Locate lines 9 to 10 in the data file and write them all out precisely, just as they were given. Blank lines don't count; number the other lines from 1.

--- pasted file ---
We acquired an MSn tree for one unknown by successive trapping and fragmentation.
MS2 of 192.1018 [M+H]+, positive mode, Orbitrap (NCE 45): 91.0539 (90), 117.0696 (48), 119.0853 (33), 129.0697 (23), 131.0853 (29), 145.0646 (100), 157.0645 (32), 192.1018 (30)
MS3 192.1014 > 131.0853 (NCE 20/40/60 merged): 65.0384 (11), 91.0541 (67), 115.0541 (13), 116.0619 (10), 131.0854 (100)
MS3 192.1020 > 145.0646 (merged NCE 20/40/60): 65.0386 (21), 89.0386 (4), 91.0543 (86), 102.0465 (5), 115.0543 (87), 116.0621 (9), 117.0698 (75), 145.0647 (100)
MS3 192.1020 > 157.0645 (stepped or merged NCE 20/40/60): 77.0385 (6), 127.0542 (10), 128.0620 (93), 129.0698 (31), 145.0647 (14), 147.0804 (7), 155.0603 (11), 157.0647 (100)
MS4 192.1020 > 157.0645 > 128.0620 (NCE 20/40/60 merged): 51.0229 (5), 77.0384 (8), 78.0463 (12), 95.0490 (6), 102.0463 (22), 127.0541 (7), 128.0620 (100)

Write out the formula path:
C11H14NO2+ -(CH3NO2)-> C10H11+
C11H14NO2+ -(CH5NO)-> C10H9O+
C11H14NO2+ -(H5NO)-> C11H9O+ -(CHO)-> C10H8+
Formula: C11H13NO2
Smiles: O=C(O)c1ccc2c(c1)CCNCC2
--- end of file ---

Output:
C11H14NO2+ -(CH5NO)-> C10H9O+
C11H14NO2+ -(H5NO)-> C11H9O+ -(CHO)-> C10H8+